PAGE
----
But you don’t need to spend years studying the yogic texts to get a sense of how difficult this may be. Geoffrey misquoted me as recommending some loosely defined state of “unbroken awareness”. Actually, I had attempted to give a very brief, oversimplified description of an exercise which, if practiced sincerely, could give some sense of the enormous difficulty of sustaining the state of mind which yogic texts claim is conducive to the development of extra-sensory perception.
You don’t have to believe in anything. You can try this for yourself.
Here’s the exercise in somewhat more detail: Get a stopwatch, and see if you can maintain the following state of witnessing for 5 seconds. You may or may not find you’re able to it for 5 seconds, but unless you’ve practiced some form of witnessing meditation for at least a year, it’s unlikely you’ll be able to maintain the state for more than a minute. After trying it for 5 seconds, try it for 10 seconds, 30 seconds, 1 minute, then 5 minutes. Notice how you almost continuously slip back into identifying with arising thoughts rather than remaining the neutral witness of them. Then try it for 10 minutes…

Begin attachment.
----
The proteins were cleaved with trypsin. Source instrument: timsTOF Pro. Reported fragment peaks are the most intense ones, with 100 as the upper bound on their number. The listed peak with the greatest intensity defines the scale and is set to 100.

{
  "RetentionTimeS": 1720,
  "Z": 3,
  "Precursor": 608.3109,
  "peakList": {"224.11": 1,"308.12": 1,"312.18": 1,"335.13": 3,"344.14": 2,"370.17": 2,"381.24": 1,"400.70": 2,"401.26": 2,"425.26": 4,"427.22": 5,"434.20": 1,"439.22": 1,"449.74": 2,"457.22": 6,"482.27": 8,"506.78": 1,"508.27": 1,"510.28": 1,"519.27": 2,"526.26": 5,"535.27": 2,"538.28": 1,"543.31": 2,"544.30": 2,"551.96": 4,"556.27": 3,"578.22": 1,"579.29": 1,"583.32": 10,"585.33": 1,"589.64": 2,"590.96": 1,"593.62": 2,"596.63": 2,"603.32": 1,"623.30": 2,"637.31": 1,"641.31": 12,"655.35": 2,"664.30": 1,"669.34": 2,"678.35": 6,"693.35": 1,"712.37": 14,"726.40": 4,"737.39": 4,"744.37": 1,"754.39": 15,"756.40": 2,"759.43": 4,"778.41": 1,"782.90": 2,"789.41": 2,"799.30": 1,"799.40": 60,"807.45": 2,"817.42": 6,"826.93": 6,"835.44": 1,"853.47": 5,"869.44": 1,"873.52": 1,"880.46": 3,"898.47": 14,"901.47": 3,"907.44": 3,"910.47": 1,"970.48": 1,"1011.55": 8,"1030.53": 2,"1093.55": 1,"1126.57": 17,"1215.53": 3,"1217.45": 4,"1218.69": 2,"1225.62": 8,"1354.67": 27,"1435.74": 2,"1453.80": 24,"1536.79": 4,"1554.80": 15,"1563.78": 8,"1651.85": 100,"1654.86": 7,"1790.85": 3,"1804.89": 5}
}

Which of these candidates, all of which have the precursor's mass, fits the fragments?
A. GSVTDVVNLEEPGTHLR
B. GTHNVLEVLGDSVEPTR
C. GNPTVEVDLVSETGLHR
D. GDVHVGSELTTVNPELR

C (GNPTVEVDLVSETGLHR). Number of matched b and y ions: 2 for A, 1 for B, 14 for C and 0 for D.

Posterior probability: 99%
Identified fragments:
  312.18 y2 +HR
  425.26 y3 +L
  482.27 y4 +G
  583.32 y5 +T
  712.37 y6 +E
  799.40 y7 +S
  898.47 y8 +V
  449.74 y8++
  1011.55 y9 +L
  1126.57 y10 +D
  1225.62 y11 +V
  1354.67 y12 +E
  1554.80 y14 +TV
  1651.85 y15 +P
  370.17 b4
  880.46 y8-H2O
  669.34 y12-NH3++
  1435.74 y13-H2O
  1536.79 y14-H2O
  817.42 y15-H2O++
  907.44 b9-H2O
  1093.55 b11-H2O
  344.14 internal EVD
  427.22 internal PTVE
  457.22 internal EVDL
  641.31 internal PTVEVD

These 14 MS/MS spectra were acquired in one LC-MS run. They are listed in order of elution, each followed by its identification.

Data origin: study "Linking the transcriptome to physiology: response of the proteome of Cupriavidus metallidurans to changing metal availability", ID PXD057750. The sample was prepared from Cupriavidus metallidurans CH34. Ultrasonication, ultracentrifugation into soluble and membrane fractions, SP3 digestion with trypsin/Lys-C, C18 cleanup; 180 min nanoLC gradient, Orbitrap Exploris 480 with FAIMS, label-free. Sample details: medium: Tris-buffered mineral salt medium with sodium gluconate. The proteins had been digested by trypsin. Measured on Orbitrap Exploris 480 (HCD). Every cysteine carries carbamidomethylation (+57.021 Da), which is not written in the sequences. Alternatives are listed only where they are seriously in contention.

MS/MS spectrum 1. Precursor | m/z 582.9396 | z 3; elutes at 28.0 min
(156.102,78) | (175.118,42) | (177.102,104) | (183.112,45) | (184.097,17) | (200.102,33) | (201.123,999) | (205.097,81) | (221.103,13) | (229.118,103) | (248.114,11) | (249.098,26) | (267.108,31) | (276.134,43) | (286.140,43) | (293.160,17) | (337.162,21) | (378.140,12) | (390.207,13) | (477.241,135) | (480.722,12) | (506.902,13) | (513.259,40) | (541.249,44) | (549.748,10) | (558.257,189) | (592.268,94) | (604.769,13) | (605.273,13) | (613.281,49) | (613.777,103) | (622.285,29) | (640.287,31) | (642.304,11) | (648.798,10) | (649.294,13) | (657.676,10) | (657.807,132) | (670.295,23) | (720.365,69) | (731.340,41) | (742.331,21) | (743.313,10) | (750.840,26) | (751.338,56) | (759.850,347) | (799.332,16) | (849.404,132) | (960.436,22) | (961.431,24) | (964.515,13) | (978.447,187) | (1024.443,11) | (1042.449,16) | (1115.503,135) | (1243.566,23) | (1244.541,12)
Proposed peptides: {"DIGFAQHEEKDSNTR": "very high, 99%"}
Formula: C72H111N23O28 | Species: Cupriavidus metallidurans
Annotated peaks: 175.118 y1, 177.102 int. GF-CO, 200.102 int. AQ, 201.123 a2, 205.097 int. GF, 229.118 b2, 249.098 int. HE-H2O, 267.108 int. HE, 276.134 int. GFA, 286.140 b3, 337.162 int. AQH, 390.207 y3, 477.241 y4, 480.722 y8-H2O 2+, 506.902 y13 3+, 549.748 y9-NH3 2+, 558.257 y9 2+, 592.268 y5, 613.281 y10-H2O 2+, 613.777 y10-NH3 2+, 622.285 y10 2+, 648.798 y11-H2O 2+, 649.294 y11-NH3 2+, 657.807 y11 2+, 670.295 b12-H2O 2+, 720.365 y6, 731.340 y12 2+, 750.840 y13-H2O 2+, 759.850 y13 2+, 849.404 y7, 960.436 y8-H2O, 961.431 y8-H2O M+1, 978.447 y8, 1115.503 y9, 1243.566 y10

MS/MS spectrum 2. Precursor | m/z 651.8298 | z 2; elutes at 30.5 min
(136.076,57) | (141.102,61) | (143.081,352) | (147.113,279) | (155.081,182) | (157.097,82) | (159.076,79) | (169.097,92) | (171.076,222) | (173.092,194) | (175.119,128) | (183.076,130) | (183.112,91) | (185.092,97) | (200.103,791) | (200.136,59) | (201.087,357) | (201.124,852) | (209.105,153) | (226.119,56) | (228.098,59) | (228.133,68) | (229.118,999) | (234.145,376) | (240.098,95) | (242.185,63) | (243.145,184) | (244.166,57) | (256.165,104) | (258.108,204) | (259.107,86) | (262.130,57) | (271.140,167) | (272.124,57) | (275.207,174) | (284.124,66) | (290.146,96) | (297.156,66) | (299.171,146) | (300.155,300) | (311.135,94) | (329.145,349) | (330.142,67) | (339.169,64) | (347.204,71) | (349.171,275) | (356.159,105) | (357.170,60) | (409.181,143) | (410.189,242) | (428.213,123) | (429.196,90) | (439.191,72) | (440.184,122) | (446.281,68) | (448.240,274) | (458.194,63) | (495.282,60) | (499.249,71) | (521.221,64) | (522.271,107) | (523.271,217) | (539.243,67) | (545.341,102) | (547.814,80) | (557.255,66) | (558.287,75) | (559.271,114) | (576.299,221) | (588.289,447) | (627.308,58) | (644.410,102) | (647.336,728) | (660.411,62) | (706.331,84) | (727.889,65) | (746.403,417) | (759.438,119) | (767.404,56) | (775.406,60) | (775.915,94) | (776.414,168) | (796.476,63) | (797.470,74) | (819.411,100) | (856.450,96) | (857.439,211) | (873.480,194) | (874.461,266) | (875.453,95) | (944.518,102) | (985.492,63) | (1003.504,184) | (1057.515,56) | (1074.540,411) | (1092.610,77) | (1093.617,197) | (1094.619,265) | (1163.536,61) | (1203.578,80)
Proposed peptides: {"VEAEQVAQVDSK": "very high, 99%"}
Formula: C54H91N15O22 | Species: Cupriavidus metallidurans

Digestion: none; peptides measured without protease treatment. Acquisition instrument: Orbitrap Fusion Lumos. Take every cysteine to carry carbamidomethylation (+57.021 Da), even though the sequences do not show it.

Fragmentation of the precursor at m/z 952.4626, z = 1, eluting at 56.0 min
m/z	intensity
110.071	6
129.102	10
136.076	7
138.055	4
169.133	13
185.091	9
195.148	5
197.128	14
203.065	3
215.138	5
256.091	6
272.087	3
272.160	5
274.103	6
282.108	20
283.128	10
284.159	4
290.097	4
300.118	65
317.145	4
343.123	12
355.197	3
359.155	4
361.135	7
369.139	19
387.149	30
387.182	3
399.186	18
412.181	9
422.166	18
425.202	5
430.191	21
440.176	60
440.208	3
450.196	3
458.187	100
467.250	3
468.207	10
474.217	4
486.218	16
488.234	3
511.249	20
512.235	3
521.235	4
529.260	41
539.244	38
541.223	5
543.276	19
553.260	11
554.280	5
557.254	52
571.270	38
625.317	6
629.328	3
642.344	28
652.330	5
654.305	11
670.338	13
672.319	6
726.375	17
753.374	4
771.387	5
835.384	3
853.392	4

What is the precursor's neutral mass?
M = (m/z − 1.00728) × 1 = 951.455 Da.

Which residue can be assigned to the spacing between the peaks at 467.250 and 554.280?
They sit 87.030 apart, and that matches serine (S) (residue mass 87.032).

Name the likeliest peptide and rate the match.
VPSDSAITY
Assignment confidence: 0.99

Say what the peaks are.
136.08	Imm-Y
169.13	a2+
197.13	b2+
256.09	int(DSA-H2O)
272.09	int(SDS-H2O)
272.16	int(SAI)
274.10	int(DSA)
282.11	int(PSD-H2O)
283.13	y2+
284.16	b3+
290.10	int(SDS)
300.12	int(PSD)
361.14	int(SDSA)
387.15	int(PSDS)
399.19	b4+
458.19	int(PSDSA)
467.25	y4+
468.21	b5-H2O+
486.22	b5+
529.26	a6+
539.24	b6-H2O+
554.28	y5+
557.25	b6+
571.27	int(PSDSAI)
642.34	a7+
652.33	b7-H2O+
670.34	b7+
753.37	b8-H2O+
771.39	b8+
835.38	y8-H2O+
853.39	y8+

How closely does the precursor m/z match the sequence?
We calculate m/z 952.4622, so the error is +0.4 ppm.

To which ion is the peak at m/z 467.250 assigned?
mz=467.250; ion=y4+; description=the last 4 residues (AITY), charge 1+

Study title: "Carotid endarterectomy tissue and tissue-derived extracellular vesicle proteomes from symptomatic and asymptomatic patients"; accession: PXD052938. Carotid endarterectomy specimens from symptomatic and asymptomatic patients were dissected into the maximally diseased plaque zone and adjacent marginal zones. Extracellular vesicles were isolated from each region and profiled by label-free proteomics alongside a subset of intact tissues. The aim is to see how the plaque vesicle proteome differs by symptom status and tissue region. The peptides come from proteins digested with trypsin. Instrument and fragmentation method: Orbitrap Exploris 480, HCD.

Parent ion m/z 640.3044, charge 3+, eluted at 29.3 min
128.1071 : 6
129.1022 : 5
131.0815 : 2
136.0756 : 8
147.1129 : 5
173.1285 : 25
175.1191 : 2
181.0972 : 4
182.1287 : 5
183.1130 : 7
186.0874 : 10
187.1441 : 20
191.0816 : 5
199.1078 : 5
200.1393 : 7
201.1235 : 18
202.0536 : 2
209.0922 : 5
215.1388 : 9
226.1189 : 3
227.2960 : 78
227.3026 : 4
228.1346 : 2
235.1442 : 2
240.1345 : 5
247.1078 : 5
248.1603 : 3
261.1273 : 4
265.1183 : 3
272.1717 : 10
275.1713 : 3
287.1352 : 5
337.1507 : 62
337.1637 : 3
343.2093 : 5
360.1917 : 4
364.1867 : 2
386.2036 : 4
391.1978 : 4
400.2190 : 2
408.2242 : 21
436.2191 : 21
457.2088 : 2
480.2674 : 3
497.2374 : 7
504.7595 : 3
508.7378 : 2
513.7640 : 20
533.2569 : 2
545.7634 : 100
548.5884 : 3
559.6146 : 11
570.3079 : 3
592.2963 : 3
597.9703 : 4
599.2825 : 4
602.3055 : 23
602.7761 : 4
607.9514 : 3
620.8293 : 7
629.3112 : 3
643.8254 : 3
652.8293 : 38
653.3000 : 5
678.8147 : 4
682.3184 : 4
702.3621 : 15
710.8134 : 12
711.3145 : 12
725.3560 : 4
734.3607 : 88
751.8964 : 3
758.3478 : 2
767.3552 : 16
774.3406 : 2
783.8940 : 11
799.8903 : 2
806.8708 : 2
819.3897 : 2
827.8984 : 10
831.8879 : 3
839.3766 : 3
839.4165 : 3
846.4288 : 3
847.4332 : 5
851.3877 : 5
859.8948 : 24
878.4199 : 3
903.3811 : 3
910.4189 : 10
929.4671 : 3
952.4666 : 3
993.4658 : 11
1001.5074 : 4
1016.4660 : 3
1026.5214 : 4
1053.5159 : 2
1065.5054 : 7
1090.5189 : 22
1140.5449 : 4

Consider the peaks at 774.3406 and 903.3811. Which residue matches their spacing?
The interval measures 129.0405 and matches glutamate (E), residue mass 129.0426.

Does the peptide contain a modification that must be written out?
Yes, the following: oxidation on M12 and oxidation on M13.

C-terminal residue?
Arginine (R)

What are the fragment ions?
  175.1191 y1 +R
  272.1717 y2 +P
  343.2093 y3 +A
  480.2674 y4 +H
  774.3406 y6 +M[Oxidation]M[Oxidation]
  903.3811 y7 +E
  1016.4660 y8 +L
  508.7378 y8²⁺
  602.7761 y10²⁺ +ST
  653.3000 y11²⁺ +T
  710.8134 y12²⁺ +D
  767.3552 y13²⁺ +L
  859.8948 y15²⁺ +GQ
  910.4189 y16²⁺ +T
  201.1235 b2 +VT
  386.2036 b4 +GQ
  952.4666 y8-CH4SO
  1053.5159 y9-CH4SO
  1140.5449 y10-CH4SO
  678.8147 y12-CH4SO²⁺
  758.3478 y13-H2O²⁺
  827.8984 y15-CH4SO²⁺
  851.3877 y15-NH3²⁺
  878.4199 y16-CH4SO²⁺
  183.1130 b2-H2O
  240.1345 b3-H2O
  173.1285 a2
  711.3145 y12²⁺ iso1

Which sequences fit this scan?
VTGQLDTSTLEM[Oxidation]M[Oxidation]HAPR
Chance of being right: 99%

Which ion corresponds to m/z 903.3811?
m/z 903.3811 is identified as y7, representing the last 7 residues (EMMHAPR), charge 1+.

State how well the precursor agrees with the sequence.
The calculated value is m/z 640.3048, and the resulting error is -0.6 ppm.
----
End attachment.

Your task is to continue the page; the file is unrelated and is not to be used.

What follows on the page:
Sit quietly with your eyes focused on a neutral (not overly distracting) object. Start by focusing on the sensations of breathing, feeling the flow of air as you breathe in and out. This will help focus your attention. Do this for about 60 seconds.
Now, let go of your focus on the breath. Try as hard as you can for about 10 seconds to stop thinking — that is, try to have no verbal thoughts”
Most likely, you will only be able to stop your thoughts for 1 or 2 seconds, if at all. Try again — now for about 30 seconds — to stay strenuously focused on the task of trying to stop thinking…
Pause for a moment… Take about 10 seconds to relax… Try once more to keep all your attention focused on the task of attempting to stop thinking. This time, while you’re engaged in this effort, notice that various thoughts, feelings and images continue to arise in your awareness. Your main aim now is to remain mindful of the fact that these thoughts, feelings and images come into your mind without requiring any conscious effort on your part.
Once you have some sense of the experience that most of the content of your mind arises on its own — without conscious effort — go on to the next step:
Do nothing. Thoughts, feelings, images, sensations will continue to arise and pass through your mind. Let them come and go, recognizing that “you” — the conscious “you” — are not calling them forth or controlling them in any way. To the extent the content of the mind is allowed to simply “be,” there may arise a momentary sense that there is no “doer” or “thinker.”